Editor's note: Steve Politi is a sports columnist for The Star-Ledger in Newark, New Jersey, who has followed Derek Jeter's career with the Yankees
(CNN) -- The road to one of the most exclusive clubs in baseball hit a pothole this week when Derek Jeter, just six hits away from 3,000 in his career, was sidelined with a calf injury.
But considering the other obstacles he has overcome in his 17-year career with the Yankees, a muscle strain is nothing.
The win-at-all-costs mentality of the most successful franchise in sports. The demanding and fickle owner, the late George Steinbrenner. The constant scrutiny from the tabloids in baseball's biggest media market.
Twenty-seven men have reached the 3,000-hit plateau, starting with Cap Anson of the old Chicago Colts in the 1890s, to Ty Cobb and Hank Aaron and Pete Rose, and most recently, Craig Biggio.
None, however, have had a path to membership quite like Jeter. He will become the first player to reach this milestone in New York, where he has faced an unprecedented level of pressure and scrutiny, and despite it all, managed to keep his reputation nearly as pristine as his career resume.
That resume includes five World Series championships, seven American League pennants and a spot in the postseason every year but one. He was the MVP of the Subway Series against the Mets in 2000, and one year later, made one of baseball's most famous plays in the division series against the A's, forever known as "The Flip."
Of course, playing for the Yankees has its benefits. He's been on an All-Star-laden roster his entire career, earning more than $200 million in salary from the team alone during this 17 years. He's building a $7.7 million house in Tampa that's about the size of a Best Buy and has dated singer Mariah Carey and actress Minka Kelly (his current flame) among many others.
But with that comes challenges.
"He's certainly as dignified a figure as any Yankee since Lou Gehrig, and the way he's carried himself on and off the field has separated him from the pack," said Ian O'Connor, author of "The Captain," a recent best-selling biography on the future Hall of Famer.
"I think being a scandal-free, steroid-free superstar at a time when we've seen so many dramatic falls from grace in sports -- Tiger Woods, A-Rod, Brett Favre, maybe Lance Armstrong -- has meant a ton to Jeter's image and to the Yankee brand. In a lot of ways Derek is the last man standing."
That last man is having a difficult season. Jeter is batting .260, a far cry from his .312 career average, leading to a chorus of calls on sports talk radio for Yankees manager Joe Girardi to drop him from his leadoff spot in the lineup. He will turn 37 on June 26, and the talented rookie with the boyish looks who broke into the majors in 1996 might be finally showing his age.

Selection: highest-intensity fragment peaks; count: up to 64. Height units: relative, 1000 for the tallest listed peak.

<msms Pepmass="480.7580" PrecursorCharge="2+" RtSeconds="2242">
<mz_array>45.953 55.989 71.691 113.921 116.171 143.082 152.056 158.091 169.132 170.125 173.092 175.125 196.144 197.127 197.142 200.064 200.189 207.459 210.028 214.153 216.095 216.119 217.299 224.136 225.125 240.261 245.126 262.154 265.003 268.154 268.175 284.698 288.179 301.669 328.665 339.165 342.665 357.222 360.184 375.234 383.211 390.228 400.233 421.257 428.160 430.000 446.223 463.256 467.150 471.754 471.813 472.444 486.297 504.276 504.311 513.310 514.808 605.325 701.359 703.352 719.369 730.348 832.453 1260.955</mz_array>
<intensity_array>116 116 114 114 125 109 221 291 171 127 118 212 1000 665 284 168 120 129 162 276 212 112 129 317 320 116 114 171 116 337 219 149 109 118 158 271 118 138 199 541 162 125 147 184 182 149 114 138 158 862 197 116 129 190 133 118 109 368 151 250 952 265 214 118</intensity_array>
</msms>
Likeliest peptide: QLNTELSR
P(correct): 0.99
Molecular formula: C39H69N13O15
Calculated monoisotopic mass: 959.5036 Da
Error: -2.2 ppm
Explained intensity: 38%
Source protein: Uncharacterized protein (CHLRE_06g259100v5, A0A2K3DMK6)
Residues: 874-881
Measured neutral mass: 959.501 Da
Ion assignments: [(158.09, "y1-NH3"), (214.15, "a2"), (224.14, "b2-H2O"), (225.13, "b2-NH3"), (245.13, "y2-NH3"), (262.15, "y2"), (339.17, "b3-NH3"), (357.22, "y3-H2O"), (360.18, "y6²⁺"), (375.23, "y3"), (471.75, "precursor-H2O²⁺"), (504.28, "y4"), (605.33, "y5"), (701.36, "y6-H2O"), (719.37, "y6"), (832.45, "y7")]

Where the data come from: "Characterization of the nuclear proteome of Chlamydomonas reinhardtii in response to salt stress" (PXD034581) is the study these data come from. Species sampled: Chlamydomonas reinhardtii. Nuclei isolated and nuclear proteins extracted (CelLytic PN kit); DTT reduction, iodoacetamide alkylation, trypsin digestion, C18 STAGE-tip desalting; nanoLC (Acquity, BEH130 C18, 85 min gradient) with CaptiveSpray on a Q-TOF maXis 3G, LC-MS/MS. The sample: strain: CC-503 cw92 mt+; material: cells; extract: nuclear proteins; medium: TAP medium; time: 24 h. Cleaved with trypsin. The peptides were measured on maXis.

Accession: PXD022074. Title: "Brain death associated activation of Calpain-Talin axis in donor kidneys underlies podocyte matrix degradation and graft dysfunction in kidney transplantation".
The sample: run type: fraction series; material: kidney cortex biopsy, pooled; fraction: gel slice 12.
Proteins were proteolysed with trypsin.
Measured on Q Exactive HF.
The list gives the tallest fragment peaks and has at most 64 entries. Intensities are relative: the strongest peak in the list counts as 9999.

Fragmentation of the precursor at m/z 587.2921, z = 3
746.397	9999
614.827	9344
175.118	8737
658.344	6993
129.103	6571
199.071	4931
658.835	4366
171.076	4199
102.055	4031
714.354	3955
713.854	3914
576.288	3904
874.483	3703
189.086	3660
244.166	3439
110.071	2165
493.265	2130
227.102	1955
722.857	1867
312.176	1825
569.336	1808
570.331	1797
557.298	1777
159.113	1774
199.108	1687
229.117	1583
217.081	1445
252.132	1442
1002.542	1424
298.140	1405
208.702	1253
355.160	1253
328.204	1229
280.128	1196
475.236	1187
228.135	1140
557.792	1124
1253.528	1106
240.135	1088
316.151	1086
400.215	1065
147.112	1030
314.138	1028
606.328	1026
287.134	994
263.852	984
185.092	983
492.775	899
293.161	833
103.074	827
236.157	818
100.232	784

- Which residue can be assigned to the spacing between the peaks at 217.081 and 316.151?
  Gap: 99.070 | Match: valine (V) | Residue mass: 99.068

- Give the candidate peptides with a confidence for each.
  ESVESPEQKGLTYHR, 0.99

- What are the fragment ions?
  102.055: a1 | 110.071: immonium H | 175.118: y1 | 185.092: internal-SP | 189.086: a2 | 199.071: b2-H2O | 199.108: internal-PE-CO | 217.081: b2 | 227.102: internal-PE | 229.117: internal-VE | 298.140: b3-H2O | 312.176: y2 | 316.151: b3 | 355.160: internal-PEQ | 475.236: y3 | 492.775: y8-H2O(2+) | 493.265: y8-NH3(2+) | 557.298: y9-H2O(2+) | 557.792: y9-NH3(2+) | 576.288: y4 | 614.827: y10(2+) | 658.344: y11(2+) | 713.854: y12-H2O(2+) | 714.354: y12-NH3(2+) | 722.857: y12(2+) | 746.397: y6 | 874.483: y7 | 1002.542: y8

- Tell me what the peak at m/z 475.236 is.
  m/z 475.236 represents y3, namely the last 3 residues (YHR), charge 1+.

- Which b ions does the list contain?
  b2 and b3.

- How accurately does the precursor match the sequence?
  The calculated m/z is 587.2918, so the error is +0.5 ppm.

Paul Molitor, another member of the 3,000-hit club, remembers meeting Jeter back then. He was impressed with the way Jeter not only sought him out before games to shake his hand, but with the way he handled himself at the plate. No situation seemed to faze him.
Molitor should know. He not only reached the 3,000-hit club on September 16, 1996, with the Minnesota Twins, but he watched teammate Robin Yount go through the same chase and saw the toll it took on him.
"As much as you prepare for it and try to stay as professional as you can, that gets harder as you get closer," Molitor said. "In New York, it's probably exponentially harder than I could have imagined, plus Derek is on a first-place team."
Jeter has faced that pressure from the beginning. He was dropped onto a team built to win a World Series -- and it did in '96, ending an 18-year drought -- and those expectations have not changed.
To reach 3,000 hits in any city requires a combination of talent, luck and good health. To do it in New York, and to do it for a franchise that accepts nothing less than a championship and spends $200 million in that pursuit, a player needs an entirely different set of survival skills.
"Joe DiMaggio didn't have to worry about a single misstep in a bar being captured by any one of dozens of people in there with cell phone cameras," O'Connor said, "and yet Jeter has navigated an environment of almost 24/7 electronic scrutiny -- while dating an endless parade of starlets -- with remarkable grace."
Part of what has made Jeter successful, of course, is his refusal to spend much time acknowledging moments such as this. Jeter hates questions about individual accomplishments, and when he passed Gehrig as the Yankees all-time hit leader two years ago, was more relieved than excited.
The increased attention has not only cast a brighter light on Jeter's accomplishments, but on his struggles this season. Not all of the criticism is fair -- Jeter, as his general manager Brian Cashman points out, is still "above average for his position" -- and his team is still on pace to make the playoffs.
Only three players reached their 3,000th hit before their 37th birthday (Yount, Cobb and Aaron). Far more often, for players such Wade Boggs and Al Kaline, the moment comes at the end of a career.
Molitor, for one, said he believes Jeter "will play long enough to be in the top five on that list all time." Before he can think about that territory, that sore calf has to heal so Jeter can get the final six hits he needs for a milestone that still remains one of the most difficult in sports to reach.
He'll likely get there in front of a sold-out crowd with the millions more watching on national TV. But that's not unusual for Jeter. He'll reach 3,000 hits like everything else about playing in New York: the hard way.
"I'm just hoping he takes the time to sit back and say, 'I've really done something here,' and celebrate a little bit," said Don Zomer, his high school coach. "I think he will, because it's been quite a journey."